As alluded to above, there is broadly contemplated herein the use of thermoplastics to assist in associating a fragrance with a product for presentation to consumers.

Generally, thermoplastics are polymers which melt at high temperatures and solidify at low temperatures. Within a certain temperature range, depending on the specific product, thermoplastics are elastic as well as flexible.

The first thermoplastic elastomer became available in 1959, and since that time a plethora of variations of materials has become available. Thermoplastic polymers include TPE (thermoplastic elastomer), TPU (thermoplastic urethane), and PU (polyurethane). Thermoplastics are manufactured by numerous companies including Bayer Material Sciences (BayerMaterialScienceNAFTA.com), GLS Corporation, and Teknor Apex Corporation.

TPU has the combined properties of plastics and rubber. Depending on the grade of product, TPU may manifest the consistency of a soft gel to hard plastic. This allows for TPU's versatile application in the marketplace where it is utilized in products as diverse as shoe insoles to tool handles and automobile dashboards.

Thermoplastics are able to be molded and remolded through injection molding and poured molding processes with repeated heating/cooling cycles, i.e., they are recyclable. This is in contrast to thermosetting polymers, which are not able to be remolded with reheating. Other attractive properties of TPU include its strength, flexibility, elasticity, and adhesiveness to various substrates, all of which add to its versatility. In addition, certain grades of TPU comply with FDA food-contact and biocompatibility requirements.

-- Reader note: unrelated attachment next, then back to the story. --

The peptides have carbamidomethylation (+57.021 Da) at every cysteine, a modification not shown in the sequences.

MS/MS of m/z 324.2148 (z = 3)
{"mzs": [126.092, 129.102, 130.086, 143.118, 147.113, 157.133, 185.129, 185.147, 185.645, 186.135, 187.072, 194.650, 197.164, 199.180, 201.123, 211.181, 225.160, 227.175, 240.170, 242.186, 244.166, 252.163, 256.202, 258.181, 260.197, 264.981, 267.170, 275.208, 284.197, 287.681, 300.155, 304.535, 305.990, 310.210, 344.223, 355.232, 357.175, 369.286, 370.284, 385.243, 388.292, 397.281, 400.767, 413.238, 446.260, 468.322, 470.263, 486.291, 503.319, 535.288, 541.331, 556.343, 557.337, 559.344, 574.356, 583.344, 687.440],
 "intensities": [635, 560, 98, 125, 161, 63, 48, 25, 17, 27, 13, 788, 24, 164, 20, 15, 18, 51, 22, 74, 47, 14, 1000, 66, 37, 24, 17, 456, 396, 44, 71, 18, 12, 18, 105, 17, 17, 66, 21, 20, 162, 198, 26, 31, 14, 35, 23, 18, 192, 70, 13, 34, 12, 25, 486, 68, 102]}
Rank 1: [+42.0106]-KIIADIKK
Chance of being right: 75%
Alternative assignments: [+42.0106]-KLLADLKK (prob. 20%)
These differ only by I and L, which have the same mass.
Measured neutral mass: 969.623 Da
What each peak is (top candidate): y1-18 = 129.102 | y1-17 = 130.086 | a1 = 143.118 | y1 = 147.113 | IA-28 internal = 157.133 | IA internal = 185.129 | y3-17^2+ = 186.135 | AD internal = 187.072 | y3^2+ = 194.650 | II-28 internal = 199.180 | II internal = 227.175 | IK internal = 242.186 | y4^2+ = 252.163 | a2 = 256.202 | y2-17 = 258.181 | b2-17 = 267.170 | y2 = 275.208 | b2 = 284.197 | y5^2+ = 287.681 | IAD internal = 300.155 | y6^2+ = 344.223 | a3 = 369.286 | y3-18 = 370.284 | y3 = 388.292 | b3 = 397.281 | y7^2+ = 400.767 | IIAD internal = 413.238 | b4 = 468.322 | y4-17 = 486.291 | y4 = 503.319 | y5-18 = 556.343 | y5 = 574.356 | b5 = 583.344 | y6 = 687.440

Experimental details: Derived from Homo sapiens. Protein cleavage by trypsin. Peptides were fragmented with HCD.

Broadly contemplated herein, in accordance with at least one presently preferred embodiment of the present invention, is the concept of capturing scents or fragrances within and throughout thermoplastic material. Generally, scented TPU/TPE/PU has not heretofore been used for producing fragrance tagged products or fragrance enhanced packaging. Thus, there exists a need in the art for fragrance tagged products or fragrance enhanced packaging produced using scented TPU/TPE/PU.

The use of fragrance in consumer products is commonplace. However, scented primary and secondary packaging is not currently in use. For example, in the personal hygiene department, one brand of shampoo, lotion, or even feminine care product may be available in multiple different scents. With current packaging practices, frequently the only way to select among the different fragrances is to open the packaging/bottle/jar and smell. This may lead to contamination, loss of product, and/or destruction of packaging such that the product is no longer sellable resulting in product wastage with increased costs transferred to consumers.